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The equality of mixed partials (Clairaut-Schwarz theorem): If $E\subset \mathbb{R}^n$ is an open set, and $f\in\mathcal{C}^2(E)$, then $D_{ij} f=D_{ji}f$.

The proof, given twice continuous differentiability, is elementary, but gives rise to the property that $d(d\omega)=0$ for any differential form $\omega$, a fundamental property of the exterior derivative that has an enormous number of implications in differential and algebraic topology.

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Equality of mixed partials $$\frac{\partial^2f}{\partial x\,\partial y} = \frac{\partial^2f}{\partial y\, \partial x}$$ is the simplest instance of several far-reaching ideas in geometry and topology. Here are several examples to justify this claim.

(1) Equality of mixed partials is the reason the exterior derivative squares to zero ($d(d\omega) = 0$), meaning that the de Rham complex is actually a complex, so de Rham cohomology makes sense. And since de Rham cohomology is "dual" to (say) singular homology, equality of mixed partials is (formally) equivalent to the statement that "the boundary of a boundary of a geometric object is empty."

(2) On curved spaces (Riemannian manifolds), equality of mixed partials fails in a variety of contexts. Both the "torsion of a connection" and "curvature of a connection" measure this failure (in different senses).

(3) As a generalization of (2): One can ask when a given geometric structure (a $G$-structure) on a manifold is locally equivalent to the relevant flat model. For instance, a local frame field $(e_1, \ldots, e_n)$ on a manifold arises from a (local) coordinate system if and only if the Lie brackets $[e_i, e_j] = 0$ vanish (i.e.: mixed partials commute). The Newlander-Nirenberg Theorem in complex geometry and Darboux' Theorem in symplectic geometry also fit this paradigm.

(4) As a generalization of (3): Equality of mixed partials is a necessary "integrability condition" to solve various overdetermined systems of PDE. In many instances, this necessary condition for solvability is sufficient. One of the most beautiful instances of this is the Frobenius Theorem.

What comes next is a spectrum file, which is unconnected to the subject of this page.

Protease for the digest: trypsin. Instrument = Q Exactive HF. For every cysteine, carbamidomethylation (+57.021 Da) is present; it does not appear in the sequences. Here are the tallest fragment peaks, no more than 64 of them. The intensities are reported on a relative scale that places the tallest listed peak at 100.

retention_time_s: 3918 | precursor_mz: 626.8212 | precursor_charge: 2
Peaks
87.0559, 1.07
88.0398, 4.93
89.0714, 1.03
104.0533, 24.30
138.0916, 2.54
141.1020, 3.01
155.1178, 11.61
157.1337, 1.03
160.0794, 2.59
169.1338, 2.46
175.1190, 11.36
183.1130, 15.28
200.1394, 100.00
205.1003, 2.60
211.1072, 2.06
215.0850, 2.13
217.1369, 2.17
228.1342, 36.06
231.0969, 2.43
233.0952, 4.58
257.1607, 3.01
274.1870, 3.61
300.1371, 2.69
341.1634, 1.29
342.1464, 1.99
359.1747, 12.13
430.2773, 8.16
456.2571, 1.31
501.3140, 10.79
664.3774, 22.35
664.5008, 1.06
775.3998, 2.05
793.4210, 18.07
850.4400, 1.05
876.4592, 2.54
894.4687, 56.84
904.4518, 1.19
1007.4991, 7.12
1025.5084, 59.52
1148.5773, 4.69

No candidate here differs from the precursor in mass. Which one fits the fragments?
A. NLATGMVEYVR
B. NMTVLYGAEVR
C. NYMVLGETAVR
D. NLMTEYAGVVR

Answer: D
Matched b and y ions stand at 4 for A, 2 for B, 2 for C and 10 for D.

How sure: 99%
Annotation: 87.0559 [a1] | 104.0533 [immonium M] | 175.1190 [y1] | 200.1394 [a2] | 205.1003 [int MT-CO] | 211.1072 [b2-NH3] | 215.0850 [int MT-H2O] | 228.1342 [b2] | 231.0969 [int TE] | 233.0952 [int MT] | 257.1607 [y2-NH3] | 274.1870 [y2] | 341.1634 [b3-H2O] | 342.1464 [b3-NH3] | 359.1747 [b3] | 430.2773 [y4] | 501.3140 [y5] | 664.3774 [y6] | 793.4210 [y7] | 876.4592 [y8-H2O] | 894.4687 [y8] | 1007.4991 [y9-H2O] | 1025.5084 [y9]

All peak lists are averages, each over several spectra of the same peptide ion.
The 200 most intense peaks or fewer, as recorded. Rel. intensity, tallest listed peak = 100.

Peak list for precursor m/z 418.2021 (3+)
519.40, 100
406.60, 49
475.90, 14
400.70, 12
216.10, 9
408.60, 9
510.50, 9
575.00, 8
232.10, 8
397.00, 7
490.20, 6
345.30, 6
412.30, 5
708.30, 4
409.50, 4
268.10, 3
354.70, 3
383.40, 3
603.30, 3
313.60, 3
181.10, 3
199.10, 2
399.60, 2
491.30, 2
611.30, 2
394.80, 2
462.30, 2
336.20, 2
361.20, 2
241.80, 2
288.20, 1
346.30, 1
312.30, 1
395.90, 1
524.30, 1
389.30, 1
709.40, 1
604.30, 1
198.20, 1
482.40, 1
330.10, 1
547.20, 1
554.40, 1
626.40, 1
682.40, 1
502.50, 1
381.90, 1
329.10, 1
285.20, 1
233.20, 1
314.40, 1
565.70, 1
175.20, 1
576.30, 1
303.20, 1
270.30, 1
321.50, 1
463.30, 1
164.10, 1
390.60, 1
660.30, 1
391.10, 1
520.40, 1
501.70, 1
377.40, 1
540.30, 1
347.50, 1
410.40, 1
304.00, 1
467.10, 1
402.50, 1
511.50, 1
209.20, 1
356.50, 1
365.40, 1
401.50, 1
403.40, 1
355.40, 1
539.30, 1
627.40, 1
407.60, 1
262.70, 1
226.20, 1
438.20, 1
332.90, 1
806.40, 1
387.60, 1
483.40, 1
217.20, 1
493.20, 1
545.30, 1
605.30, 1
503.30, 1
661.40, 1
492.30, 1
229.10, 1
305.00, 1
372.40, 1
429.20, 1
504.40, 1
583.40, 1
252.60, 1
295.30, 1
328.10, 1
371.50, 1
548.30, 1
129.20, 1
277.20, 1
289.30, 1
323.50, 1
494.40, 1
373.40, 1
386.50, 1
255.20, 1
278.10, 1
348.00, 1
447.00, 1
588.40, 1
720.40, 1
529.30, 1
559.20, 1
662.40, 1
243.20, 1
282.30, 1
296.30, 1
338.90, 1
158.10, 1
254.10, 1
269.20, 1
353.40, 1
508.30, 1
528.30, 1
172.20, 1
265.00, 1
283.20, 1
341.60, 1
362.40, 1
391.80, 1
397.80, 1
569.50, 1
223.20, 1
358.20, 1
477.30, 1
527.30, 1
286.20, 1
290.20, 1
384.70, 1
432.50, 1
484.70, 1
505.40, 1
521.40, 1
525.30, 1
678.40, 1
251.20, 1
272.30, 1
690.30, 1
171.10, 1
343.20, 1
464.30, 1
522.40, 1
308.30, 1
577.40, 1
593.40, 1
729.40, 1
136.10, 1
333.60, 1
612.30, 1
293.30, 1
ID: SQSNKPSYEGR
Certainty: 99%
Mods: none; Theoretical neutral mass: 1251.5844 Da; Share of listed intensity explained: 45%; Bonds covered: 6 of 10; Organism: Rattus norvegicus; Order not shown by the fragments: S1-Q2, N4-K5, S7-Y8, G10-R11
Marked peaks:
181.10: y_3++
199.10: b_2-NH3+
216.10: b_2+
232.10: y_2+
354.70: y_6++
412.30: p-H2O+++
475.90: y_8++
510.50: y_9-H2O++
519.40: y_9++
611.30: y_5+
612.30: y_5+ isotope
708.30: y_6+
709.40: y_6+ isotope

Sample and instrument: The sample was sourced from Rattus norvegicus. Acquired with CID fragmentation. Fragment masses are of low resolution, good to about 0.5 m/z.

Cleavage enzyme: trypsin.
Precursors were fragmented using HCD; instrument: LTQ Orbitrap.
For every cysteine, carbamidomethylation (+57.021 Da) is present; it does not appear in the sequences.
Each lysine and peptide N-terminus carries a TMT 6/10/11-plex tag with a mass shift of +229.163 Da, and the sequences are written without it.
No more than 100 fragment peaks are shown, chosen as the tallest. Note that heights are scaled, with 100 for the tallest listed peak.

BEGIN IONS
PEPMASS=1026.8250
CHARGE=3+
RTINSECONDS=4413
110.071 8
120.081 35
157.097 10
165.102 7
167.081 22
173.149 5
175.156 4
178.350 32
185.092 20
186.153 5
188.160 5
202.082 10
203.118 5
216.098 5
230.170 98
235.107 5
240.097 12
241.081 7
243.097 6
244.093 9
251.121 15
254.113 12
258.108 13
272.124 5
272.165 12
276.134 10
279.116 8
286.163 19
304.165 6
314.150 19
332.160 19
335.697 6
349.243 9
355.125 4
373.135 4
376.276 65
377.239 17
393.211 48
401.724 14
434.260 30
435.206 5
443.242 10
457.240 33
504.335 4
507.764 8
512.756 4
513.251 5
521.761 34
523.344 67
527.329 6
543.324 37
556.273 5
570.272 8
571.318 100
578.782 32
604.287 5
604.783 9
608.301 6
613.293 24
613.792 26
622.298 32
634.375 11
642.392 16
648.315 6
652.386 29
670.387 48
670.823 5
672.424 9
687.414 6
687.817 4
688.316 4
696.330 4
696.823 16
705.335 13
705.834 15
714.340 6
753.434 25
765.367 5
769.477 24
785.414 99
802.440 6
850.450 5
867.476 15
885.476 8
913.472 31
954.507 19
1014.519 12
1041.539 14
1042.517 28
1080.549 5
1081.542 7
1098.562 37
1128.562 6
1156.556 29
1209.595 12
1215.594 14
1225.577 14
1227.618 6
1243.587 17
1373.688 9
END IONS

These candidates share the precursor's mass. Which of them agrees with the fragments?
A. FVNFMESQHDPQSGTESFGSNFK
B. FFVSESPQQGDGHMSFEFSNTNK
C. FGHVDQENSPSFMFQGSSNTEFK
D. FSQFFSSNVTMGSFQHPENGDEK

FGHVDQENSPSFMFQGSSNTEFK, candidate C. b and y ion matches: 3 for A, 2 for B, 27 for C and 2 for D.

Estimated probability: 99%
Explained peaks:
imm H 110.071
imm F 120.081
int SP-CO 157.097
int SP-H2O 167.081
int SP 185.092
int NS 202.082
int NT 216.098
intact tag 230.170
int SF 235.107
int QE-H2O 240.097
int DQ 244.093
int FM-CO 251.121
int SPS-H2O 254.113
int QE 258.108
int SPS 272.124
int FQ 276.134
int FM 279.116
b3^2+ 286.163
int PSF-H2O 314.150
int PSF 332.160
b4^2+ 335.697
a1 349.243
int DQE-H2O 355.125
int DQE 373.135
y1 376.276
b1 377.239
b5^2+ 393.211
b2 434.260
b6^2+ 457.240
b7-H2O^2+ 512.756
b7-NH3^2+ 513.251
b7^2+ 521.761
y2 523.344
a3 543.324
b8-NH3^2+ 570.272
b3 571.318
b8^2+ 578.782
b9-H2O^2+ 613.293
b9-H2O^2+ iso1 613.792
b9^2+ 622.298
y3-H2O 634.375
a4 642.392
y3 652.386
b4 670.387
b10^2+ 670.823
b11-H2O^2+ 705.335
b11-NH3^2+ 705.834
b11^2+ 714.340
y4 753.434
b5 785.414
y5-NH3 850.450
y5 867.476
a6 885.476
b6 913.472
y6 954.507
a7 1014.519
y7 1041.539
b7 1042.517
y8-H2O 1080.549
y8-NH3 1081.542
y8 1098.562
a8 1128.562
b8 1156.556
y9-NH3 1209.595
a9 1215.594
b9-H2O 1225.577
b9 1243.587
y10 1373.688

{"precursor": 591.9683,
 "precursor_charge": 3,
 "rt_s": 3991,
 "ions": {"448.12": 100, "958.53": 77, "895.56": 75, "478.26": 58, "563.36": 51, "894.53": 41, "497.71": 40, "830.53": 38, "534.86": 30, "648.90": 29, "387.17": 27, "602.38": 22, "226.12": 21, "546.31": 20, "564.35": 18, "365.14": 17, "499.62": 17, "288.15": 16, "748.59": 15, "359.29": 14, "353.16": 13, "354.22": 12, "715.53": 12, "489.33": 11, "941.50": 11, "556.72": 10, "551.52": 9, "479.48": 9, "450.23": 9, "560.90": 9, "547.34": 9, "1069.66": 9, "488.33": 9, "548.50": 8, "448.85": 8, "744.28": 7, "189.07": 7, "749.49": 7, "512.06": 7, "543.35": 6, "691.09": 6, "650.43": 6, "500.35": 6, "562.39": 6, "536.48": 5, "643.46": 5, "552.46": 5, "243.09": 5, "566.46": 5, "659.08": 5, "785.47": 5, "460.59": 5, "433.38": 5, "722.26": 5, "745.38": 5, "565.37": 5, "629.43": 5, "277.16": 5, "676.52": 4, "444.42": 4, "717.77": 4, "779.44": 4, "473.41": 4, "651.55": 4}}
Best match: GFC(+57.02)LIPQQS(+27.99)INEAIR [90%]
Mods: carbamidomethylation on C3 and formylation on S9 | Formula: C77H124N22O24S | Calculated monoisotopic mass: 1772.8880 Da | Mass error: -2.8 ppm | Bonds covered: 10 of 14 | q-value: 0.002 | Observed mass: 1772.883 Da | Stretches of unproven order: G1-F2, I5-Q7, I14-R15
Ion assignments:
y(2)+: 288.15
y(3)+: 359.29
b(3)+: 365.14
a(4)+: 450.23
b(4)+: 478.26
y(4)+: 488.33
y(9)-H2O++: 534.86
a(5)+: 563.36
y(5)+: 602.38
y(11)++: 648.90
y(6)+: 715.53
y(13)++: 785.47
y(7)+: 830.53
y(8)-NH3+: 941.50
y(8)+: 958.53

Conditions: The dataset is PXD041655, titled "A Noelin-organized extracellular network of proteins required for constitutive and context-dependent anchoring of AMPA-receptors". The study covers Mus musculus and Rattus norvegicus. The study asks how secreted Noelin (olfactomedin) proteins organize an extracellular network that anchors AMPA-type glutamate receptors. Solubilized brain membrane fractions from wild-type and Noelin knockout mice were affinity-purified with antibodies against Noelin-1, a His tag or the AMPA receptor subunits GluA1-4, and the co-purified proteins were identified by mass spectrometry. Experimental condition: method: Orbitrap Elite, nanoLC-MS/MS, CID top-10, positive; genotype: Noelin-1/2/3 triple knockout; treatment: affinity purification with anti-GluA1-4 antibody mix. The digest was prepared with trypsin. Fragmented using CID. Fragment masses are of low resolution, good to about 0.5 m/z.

(4a) The Frobenius Theorem is responsible for the fact that Lie algebras can be "integrated" to Lie groups. The "equality of mixed partials" in this case is exactly (literally) the Jacobi identity (for Lie algebras).

(4b) Another use of the Frobenius Theorem is to prove Bonnet's Theorem (the "Fundamental Theorem of Hypersurfaces") that the Gauss-Codazzi equations (equality of mixed partials) are the necessary and sufficient (!) conditions for two quadratic forms (one positive-definite) to be the first and second fundamental forms of an immersion of a hypersurface into euclidean space.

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Yet another "simple idea that generalizes to mathematics of startling depth" is Euler's Polyhedral Formula $$ V - E + F = 2, $$ where $V$ is the number of vertices of a convex 3-dimensional polyhedron, $F$ is the number of its faces, and $E$ is the number of its edges.

The polyhedral formula can be explained to 5th graders, yet it gives rise to the Euler characteristic (an early example of a topological invariant), which in turn admits beautiful generalizations to higher dimensions - and also serves as a bridge from topology to geometry via the Gauss-Bonnet theorem.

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  • $\begingroup$ Also the Lefschetz fixed point theorem, the Poincare-Hopf theorem, the Euler class, .... , probably many more things than these too. $\endgroup$ – Alfred Yerger Jun 28 '17 at 15:09
  • $\begingroup$ This is my weird comment, but I don't llike the order in which you've written the operations $+,-$ since the appropriate generalization is an alternating sum, and I think it's more natural to write the sum/difference in increasing dimension $\endgroup$ – Andres Mejia Apr 30 '18 at 19:15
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    $\begingroup$ Edited as suggested. Thanks! $\endgroup$ – Alex May 5 '18 at 17:49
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Today's youth are growing up with computers, they are used to texting, sending digital images to each other. They are familiar with zooming in and out of images. So, at least at the intuitive level, they know what coarse graining is. Now, whenever mathematics is applied to the real world, one can always ask how the applied formalism follows from the fundamental laws of physics.

In general, when the question is about some effective model used to describe macroscopic phenomena, deriving the model from first principles from, say, the properties of molecules, can be extremely complicated. But in principle, it's clear that it will involve integrating out the microscopic degrees of freedom the system described by the model ultimately consists of. This observation is in some cases good enough to derive certain scaling relations of the model. The argument is then that you could have integrated out a bit more and then rescaled the system, the effect of this is then that the parameters change a bit.